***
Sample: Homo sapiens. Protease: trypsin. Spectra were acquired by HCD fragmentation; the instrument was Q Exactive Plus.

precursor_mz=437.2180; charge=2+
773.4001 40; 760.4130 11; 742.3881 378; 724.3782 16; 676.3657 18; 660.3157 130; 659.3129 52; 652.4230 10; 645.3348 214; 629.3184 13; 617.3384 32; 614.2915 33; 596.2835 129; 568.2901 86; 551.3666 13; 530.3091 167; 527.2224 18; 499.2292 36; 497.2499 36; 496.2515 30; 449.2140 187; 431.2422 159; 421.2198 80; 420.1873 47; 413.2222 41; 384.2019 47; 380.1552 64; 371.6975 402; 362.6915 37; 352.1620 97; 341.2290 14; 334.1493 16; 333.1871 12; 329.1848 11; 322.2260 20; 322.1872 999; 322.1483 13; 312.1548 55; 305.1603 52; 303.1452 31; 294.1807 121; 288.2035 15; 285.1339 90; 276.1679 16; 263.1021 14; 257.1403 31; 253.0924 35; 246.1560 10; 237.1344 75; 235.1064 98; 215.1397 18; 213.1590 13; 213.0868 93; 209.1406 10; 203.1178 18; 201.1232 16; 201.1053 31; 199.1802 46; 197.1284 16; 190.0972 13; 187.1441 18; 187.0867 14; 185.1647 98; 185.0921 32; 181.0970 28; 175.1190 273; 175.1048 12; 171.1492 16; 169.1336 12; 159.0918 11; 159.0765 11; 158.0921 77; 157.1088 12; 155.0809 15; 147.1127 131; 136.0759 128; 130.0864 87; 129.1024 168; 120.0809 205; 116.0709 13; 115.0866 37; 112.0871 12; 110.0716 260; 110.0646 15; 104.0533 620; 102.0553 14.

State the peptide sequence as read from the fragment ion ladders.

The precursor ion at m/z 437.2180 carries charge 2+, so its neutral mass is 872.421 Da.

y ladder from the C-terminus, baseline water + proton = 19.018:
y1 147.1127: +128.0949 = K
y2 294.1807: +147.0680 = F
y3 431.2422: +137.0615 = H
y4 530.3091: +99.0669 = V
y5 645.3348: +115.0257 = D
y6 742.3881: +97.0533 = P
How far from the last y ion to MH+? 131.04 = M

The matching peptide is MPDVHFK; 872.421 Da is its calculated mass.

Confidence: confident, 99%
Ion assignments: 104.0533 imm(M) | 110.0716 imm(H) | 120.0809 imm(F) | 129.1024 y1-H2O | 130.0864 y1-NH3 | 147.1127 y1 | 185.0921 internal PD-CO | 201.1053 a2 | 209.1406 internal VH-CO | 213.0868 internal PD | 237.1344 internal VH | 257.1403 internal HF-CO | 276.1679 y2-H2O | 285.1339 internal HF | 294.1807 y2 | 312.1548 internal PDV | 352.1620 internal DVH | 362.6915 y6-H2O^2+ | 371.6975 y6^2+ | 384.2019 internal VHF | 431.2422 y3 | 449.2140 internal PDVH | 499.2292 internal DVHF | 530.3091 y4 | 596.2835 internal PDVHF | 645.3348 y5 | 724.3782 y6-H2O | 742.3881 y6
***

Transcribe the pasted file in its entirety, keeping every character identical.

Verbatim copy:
Sample: Homo sapiens. Protease: trypsin. Spectra were acquired by HCD fragmentation; the instrument was Q Exactive Plus.

precursor_mz=437.2180; charge=2+
773.4001 40; 760.4130 11; 742.3881 378; 724.3782 16; 676.3657 18; 660.3157 130; 659.3129 52; 652.4230 10; 645.3348 214; 629.3184 13; 617.3384 32; 614.2915 33; 596.2835 129; 568.2901 86; 551.3666 13; 530.3091 167; 527.2224 18; 499.2292 36; 497.2499 36; 496.2515 30; 449.2140 187; 431.2422 159; 421.2198 80; 420.1873 47; 413.2222 41; 384.2019 47; 380.1552 64; 371.6975 402; 362.6915 37; 352.1620 97; 341.2290 14; 334.1493 16; 333.1871 12; 329.1848 11; 322.2260 20; 322.1872 999; 322.1483 13; 312.1548 55; 305.1603 52; 303.1452 31; 294.1807 121; 288.2035 15; 285.1339 90; 276.1679 16; 263.1021 14; 257.1403 31; 253.0924 35; 246.1560 10; 237.1344 75; 235.1064 98; 215.1397 18; 213.1590 13; 213.0868 93; 209.1406 10; 203.1178 18; 201.1232 16; 201.1053 31; 199.1802 46; 197.1284 16; 190.0972 13; 187.1441 18; 187.0867 14; 185.1647 98; 185.0921 32; 181.0970 28; 175.1190 273; 175.1048 12; 171.1492 16; 169.1336 12; 159.0918 11; 159.0765 11; 158.0921 77; 157.1088 12; 155.0809 15; 147.1127 131; 136.0759 128; 130.0864 87; 129.1024 168; 120.0809 205; 116.0709 13; 115.0866 37; 112.0871 12; 110.0716 260; 110.0646 15; 104.0533 620; 102.0553 14.

State the peptide sequence as read from the fragment ion ladders.

The precursor ion at m/z 437.2180 carries charge 2+, so its neutral mass is 872.421 Da.

y ladder from the C-terminus, baseline water + proton = 19.018:
y1 147.1127: +128.0949 = K
y2 294.1807: +147.0680 = F
y3 431.2422: +137.0615 = H
y4 530.3091: +99.0669 = V
y5 645.3348: +115.0257 = D
y6 742.3881: +97.0533 = P
How far from the last y ion to MH+? 131.04 = M

The matching peptide is MPDVHFK; 872.421 Da is its calculated mass.

Confidence: confident, 99%
Ion assignments: 104.0533 imm(M) | 110.0716 imm(H) | 120.0809 imm(F) | 129.1024 y1-H2O | 130.0864 y1-NH3 | 147.1127 y1 | 185.0921 internal PD-CO | 201.1053 a2 | 209.1406 internal VH-CO | 213.0868 internal PD | 237.1344 internal VH | 257.1403 internal HF-CO | 276.1679 y2-H2O | 285.1339 internal HF | 294.1807 y2 | 312.1548 internal PDV | 352.1620 internal DVH | 362.6915 y6-H2O^2+ | 371.6975 y6^2+ | 384.2019 internal VHF | 431.2422 y3 | 449.2140 internal PDVH | 499.2292 internal DVHF | 530.3091 y4 | 596.2835 internal PDVHF | 645.3348 y5 | 724.3782 y6-H2O | 742.3881 y6